Pubdate: 1928
Source: 1927 USDA Yearbook of Agriculture
Author: Lyster H. Dewey, B.S., Botanist, in Charge Office of Fiber Plants, Bureau of Plant Industry
Pages: 358 - 361


Methods of hemp selection devised in 1913 have been followed since with only slight modifications. The plots of different strains are placed as far apart as possible (40 rods or more) to avoid cross-pollination. The seed is sown early in April in drills 6 feet apart. The plants are cultivated as soon as the rows can be seen and about four times later. In June the plants are thinned to 10 to 15 inches apart in the drill. As soon as the staminate buds can be distinguished in August the plots are rogued. All plants of poor type are removed, and superfluous staminate plants are cut out. In September, when the plants have attained full size and the staminate plants have shed their pollen, notes and measurements are recorded for each pistillate plant as follows: Diameter, number of nodes and height to alternate branches (from which to compute length of internodes), total height, notes as to divergence from type. The tallest and best plants are tagged with their numbers and covered with a cheesecloth sack to protect the seeds from birds.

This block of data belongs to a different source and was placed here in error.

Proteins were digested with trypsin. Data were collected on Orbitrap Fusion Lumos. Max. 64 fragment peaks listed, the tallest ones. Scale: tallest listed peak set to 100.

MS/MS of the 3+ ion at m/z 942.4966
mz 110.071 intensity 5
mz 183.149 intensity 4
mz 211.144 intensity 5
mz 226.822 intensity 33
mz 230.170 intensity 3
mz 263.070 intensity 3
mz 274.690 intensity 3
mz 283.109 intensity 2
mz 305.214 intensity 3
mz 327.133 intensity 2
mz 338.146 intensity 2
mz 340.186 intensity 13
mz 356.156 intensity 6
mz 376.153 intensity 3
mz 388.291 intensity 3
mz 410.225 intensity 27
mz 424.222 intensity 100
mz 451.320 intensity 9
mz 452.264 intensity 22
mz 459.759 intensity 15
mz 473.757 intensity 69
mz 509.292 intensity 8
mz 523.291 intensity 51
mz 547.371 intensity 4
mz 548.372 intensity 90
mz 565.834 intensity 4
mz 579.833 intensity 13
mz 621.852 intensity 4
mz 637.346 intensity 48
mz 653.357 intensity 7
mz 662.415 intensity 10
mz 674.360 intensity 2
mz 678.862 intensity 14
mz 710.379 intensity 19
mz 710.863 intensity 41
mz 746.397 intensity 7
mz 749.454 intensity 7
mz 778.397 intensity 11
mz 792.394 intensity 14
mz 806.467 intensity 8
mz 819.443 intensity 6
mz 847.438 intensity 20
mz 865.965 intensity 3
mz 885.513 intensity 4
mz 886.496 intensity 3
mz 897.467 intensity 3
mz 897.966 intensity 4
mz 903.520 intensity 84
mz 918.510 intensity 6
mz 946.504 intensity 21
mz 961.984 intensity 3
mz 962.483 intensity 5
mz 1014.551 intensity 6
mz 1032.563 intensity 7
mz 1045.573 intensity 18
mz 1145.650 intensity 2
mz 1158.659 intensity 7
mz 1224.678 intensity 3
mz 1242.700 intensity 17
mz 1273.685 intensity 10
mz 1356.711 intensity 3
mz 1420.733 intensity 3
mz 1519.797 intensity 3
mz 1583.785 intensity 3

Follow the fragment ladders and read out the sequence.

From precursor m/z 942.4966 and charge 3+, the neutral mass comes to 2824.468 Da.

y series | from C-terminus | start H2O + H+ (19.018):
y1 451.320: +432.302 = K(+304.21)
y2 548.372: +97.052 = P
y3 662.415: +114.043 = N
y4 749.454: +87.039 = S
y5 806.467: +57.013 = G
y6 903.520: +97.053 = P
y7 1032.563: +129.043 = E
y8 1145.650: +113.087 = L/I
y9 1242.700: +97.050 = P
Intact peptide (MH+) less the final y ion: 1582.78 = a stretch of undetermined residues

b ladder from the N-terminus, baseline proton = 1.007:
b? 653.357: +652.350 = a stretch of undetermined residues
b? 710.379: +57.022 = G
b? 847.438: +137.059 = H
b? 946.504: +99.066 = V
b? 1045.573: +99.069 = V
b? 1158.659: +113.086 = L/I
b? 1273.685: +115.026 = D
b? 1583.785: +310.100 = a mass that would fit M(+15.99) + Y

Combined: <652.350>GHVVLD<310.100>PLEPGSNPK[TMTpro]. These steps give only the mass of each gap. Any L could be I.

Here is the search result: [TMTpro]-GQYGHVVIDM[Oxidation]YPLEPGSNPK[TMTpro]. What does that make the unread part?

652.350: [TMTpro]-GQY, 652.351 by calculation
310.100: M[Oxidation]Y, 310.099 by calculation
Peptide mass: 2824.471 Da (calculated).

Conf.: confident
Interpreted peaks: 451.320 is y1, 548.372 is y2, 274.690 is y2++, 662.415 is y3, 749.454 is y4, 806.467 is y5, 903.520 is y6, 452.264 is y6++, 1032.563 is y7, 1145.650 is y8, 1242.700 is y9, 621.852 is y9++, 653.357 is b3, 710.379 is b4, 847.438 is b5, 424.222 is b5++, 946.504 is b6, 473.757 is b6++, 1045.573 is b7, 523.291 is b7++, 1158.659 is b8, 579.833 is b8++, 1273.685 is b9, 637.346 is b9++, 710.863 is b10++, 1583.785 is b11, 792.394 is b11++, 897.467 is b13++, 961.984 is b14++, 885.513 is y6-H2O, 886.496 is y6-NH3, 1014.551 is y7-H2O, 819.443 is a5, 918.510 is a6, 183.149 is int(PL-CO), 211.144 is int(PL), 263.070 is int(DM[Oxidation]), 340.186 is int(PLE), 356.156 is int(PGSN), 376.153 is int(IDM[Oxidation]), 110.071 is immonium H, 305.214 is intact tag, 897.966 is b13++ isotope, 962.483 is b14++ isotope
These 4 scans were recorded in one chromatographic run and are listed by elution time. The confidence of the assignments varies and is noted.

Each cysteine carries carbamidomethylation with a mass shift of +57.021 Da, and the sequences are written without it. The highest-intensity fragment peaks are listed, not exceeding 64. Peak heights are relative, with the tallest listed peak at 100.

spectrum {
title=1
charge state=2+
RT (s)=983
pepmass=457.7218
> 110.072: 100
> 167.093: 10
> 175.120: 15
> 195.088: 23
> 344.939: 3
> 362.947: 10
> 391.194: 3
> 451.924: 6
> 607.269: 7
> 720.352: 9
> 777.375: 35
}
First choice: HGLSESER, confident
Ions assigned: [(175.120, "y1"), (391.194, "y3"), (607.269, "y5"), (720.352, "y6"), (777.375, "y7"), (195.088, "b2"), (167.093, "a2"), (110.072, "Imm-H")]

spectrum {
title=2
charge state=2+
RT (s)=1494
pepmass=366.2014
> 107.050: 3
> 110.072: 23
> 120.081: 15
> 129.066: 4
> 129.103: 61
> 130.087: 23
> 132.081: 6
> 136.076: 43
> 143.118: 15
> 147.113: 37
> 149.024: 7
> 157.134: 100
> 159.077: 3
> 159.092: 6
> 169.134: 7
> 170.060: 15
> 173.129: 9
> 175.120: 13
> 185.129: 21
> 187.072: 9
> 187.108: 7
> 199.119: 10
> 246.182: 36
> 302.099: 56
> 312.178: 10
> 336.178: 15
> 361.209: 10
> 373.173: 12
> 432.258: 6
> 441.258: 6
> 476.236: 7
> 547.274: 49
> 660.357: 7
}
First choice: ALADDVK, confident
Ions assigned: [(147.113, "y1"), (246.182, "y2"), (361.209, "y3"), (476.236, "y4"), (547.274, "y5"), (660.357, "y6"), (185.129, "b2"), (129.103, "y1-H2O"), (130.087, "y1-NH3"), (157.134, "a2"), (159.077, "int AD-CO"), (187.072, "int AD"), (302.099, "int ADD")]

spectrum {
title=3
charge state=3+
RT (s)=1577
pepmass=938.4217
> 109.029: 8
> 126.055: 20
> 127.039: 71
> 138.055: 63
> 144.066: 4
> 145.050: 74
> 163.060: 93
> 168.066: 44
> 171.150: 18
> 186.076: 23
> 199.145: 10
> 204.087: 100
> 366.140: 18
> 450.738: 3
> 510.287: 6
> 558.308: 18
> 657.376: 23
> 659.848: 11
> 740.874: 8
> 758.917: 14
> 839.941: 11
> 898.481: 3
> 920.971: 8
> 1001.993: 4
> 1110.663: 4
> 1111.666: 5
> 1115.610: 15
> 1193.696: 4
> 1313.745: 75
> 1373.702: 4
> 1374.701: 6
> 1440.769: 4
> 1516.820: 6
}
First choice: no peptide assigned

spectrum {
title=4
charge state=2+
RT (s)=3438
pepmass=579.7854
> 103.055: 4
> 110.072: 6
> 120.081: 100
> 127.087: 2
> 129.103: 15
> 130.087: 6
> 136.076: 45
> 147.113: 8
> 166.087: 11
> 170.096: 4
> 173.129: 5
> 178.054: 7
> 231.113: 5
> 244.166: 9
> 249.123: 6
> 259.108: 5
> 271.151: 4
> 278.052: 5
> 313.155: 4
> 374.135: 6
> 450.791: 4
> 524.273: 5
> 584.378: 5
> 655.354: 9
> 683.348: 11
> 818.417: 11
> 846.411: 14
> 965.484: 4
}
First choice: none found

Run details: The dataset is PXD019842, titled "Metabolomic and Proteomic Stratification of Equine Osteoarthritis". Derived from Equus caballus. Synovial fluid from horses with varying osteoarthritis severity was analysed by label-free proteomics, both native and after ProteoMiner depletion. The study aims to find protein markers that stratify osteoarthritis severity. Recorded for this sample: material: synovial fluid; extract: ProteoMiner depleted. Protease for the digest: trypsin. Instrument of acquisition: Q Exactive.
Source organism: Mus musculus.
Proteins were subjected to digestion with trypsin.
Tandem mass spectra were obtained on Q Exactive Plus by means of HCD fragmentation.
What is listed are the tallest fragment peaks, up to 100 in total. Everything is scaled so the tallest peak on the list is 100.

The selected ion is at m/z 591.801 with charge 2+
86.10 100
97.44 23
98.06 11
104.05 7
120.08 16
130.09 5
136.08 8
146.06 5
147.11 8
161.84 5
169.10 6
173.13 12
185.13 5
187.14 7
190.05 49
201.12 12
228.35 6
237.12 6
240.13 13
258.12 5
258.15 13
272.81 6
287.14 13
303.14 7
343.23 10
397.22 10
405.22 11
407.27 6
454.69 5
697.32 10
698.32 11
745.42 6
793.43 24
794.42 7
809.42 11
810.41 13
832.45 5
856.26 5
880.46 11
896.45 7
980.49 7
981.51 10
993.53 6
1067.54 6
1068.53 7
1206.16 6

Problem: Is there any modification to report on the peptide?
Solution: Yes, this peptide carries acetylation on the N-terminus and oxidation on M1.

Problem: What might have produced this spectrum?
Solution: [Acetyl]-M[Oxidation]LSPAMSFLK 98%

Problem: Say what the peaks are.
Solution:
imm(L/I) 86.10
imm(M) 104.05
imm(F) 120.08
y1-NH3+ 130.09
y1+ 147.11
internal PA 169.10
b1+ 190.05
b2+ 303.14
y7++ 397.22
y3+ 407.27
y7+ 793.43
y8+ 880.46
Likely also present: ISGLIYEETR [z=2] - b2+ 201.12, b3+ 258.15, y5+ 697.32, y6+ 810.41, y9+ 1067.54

The plants are harvested late in October and the seed is threshed (beaten off) about a week later. The seed of each selected plant is cleaned separately by means of a small fanning mill. The seed from the other plants is cleaned and sent in small quantities to hempseed growers. One pound, containing about 27,000 seeds, is sufficient to plant an acre of seed hemp with hills 5 feet apart each way.

The selected individual plants are subjected to further competition based on length of internode, total height, and weight of seed, to determine which ones will be used for planting the following season. Each row in the selection plot is grown from the seed of an individual selected plant of the preceding year.


The variety called Kymington (Kentucky-Minnesota-Washington, from the origin of the seed and places of development) is a result of successive individual selections from the progeny of the best single plant of Minnesota No. 8 grown in 1912. This mother plant was 10 feet 6 inches tall. The 311 plants in the initial plot of 1914, on clay loam upland at the Arlington Experiment Farm, averaged 9 feet 11 1/2 inches in height. (Fig. 105.) Each plant selected to furnish seed for the following year was taller than the mother plant of 1912. The average length of internodes in this initial plot was 4.37 inches. These measurements increased until 1923, when the average height was 16 feet 9 1/4 inches and the average length of internodes was 5.94 inches. (Fig. 106.) Since 1923 the measurements have declined somewhat, due in part to unfavorable soils and seasons, but in all instances the average measurements have been above those of the original plot, and in 1927 they were slightly better than in 1926.

This variety has been grown extensively by Kentucky hempseed growers, some of whom have kept the seed pure.